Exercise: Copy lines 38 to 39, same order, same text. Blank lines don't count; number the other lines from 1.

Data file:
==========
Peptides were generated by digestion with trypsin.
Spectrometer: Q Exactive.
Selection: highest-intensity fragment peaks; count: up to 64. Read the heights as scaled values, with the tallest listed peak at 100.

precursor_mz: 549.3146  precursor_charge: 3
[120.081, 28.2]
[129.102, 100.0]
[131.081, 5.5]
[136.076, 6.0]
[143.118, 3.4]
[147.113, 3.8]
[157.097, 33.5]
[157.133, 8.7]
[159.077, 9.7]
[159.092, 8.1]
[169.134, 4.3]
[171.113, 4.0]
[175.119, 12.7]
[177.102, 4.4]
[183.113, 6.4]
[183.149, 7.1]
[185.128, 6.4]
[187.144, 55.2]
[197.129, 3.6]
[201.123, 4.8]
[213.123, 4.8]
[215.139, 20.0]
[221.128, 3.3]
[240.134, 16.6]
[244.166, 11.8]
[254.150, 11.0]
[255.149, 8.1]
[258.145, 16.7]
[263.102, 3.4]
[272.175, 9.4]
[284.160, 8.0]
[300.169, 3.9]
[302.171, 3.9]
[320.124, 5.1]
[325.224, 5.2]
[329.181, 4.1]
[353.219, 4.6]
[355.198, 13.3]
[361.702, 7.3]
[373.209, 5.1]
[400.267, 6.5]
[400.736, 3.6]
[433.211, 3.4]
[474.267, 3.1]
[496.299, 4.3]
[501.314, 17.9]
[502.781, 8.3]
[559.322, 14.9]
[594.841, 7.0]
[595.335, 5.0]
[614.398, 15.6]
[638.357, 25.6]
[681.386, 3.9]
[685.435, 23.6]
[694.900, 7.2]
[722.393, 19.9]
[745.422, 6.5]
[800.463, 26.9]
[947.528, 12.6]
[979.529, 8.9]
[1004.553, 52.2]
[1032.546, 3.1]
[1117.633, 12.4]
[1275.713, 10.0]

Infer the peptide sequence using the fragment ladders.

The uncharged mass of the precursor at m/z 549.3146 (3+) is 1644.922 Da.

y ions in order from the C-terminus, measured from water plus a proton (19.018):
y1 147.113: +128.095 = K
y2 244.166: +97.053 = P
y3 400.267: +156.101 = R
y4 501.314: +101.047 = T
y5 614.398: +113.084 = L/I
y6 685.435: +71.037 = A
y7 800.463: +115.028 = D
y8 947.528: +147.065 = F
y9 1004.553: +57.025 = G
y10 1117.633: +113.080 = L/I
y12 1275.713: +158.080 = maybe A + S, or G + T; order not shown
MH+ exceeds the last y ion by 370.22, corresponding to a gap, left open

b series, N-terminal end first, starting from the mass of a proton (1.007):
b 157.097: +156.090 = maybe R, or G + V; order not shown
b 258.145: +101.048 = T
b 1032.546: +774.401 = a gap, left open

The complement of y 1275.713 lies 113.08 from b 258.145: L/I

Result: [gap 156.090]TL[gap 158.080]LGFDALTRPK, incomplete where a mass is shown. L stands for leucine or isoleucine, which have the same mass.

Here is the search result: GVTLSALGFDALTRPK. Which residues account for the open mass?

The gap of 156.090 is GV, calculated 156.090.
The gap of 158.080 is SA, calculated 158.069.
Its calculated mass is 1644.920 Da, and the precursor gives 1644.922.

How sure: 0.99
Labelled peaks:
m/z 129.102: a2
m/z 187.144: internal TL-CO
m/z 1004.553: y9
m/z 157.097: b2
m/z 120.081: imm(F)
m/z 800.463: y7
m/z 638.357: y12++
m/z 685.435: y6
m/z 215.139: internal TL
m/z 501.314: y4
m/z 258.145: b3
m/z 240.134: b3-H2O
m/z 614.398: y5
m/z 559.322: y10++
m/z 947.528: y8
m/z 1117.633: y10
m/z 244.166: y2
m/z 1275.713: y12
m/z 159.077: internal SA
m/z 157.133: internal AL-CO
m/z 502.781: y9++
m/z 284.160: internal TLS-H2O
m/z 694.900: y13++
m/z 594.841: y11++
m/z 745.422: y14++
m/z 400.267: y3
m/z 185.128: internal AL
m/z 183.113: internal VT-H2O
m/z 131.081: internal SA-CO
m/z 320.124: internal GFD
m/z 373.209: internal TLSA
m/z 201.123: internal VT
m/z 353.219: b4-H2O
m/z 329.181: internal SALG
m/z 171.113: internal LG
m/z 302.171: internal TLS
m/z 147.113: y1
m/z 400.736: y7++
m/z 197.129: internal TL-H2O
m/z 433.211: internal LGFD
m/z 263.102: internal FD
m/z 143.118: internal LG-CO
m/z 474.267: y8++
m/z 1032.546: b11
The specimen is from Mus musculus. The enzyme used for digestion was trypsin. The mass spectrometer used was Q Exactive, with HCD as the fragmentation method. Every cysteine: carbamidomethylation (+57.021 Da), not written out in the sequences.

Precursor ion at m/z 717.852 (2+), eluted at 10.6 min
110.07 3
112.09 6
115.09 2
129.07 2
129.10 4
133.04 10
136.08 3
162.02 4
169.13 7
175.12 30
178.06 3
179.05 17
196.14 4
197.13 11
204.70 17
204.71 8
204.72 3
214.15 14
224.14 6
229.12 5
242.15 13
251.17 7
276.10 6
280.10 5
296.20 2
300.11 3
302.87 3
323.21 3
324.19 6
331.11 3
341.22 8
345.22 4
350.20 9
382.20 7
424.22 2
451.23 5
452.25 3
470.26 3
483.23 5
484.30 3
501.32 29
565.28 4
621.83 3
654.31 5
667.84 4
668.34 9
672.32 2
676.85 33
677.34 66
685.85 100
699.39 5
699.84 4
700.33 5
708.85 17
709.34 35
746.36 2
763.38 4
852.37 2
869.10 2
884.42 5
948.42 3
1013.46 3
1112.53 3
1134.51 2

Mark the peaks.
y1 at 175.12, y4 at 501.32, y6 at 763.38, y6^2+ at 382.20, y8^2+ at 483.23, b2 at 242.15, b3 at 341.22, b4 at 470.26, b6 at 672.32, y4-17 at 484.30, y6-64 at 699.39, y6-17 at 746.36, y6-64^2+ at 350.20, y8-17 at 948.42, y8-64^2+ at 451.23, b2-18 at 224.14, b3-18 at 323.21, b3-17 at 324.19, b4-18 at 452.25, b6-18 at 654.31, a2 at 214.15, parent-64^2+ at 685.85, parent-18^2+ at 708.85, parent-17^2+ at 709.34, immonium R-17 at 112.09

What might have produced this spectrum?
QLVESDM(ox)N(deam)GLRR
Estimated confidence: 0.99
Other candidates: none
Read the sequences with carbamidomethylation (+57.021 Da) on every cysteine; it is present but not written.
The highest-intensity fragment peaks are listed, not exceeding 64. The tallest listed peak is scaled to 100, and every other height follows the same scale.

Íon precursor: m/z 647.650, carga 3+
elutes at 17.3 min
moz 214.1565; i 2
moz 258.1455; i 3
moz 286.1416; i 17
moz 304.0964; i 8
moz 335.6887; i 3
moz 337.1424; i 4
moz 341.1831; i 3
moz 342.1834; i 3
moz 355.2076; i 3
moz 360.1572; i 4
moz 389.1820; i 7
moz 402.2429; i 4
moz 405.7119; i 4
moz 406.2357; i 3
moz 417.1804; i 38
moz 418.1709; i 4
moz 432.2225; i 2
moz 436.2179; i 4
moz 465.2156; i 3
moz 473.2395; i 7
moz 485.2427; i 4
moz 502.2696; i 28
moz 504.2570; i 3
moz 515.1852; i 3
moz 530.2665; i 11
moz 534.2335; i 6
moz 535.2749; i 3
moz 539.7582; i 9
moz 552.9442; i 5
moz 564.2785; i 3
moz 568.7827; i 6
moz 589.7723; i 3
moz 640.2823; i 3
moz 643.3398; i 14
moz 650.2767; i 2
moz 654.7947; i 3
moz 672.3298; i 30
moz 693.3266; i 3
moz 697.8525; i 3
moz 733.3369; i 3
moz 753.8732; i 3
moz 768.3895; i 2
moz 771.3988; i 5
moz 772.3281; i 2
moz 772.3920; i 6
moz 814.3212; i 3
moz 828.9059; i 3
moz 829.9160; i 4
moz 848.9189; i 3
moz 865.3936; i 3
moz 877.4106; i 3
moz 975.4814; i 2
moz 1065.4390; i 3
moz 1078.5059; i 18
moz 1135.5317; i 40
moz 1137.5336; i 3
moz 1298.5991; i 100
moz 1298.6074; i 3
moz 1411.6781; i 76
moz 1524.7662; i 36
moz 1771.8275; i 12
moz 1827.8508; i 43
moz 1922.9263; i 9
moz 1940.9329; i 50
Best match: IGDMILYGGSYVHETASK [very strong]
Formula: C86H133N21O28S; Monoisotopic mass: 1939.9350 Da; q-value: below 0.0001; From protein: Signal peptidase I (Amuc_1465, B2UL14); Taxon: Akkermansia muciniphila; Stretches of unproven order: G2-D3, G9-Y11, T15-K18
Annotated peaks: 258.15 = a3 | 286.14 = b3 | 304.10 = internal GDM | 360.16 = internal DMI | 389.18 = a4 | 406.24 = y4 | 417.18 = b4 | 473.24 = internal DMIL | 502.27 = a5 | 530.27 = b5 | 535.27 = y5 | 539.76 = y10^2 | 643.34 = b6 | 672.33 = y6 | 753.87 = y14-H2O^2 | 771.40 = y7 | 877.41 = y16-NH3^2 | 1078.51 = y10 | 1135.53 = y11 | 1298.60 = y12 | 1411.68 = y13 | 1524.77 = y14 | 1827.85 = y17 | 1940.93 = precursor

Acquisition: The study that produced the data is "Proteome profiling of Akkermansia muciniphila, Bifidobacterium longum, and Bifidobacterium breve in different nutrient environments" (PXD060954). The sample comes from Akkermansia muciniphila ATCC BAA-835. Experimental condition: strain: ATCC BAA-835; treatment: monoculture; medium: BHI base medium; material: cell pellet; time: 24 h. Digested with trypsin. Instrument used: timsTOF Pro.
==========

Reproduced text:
[320.124, 5.1]
[325.224, 5.2]